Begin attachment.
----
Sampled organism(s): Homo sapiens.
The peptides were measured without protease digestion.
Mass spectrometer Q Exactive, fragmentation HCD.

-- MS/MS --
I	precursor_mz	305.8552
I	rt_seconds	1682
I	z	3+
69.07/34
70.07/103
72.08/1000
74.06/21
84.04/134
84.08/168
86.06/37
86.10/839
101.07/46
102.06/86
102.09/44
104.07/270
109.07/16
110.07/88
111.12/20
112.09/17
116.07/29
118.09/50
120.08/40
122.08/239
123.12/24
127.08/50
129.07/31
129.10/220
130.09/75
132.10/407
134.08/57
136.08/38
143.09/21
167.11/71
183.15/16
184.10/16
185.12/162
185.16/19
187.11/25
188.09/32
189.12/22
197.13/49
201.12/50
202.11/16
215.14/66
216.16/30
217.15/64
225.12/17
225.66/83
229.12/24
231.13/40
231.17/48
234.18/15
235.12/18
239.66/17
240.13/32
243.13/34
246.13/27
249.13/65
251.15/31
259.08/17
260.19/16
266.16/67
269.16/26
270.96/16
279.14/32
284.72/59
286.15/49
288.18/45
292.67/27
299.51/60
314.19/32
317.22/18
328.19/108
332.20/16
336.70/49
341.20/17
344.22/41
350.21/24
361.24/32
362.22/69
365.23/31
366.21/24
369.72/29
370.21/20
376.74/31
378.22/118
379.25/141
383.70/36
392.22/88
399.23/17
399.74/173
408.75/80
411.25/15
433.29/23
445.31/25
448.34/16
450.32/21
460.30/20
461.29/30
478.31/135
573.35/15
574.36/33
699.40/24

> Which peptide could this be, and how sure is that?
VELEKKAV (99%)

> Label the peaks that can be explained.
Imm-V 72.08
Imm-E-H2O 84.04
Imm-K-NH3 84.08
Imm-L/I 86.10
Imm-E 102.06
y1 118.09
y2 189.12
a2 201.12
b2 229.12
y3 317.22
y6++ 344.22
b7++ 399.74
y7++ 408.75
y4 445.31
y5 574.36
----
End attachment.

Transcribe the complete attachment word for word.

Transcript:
Sampled organism(s): Homo sapiens.
The peptides were measured without protease digestion.
Mass spectrometer Q Exactive, fragmentation HCD.

-- MS/MS --
I	precursor_mz	305.8552
I	rt_seconds	1682
I	z	3+
69.07/34
70.07/103
72.08/1000
74.06/21
84.04/134
84.08/168
86.06/37
86.10/839
101.07/46
102.06/86
102.09/44
104.07/270
109.07/16
110.07/88
111.12/20
112.09/17
116.07/29
118.09/50
120.08/40
122.08/239
123.12/24
127.08/50
129.07/31
129.10/220
130.09/75
132.10/407
134.08/57
136.08/38
143.09/21
167.11/71
183.15/16
184.10/16
185.12/162
185.16/19
187.11/25
188.09/32
189.12/22
197.13/49
201.12/50
202.11/16
215.14/66
216.16/30
217.15/64
225.12/17
225.66/83
229.12/24
231.13/40
231.17/48
234.18/15
235.12/18
239.66/17
240.13/32
243.13/34
246.13/27
249.13/65
251.15/31
259.08/17
260.19/16
266.16/67
269.16/26
270.96/16
279.14/32
284.72/59
286.15/49
288.18/45
292.67/27
299.51/60
314.19/32
317.22/18
328.19/108
332.20/16
336.70/49
341.20/17
344.22/41
350.21/24
361.24/32
362.22/69
365.23/31
366.21/24
369.72/29
370.21/20
376.74/31
378.22/118
379.25/141
383.70/36
392.22/88
399.23/17
399.74/173
408.75/80
411.25/15
433.29/23
445.31/25
448.34/16
450.32/21
460.30/20
461.29/30
478.31/135
573.35/15
574.36/33
699.40/24

> Which peptide could this be, and how sure is that?
VELEKKAV (99%)

> Label the peaks that can be explained.
Imm-V 72.08
Imm-E-H2O 84.04
Imm-K-NH3 84.08
Imm-L/I 86.10
Imm-E 102.06
y1 118.09
y2 189.12
a2 201.12
b2 229.12
y3 317.22
y6++ 344.22
b7++ 399.74
y7++ 408.75
y4 445.31
y5 574.36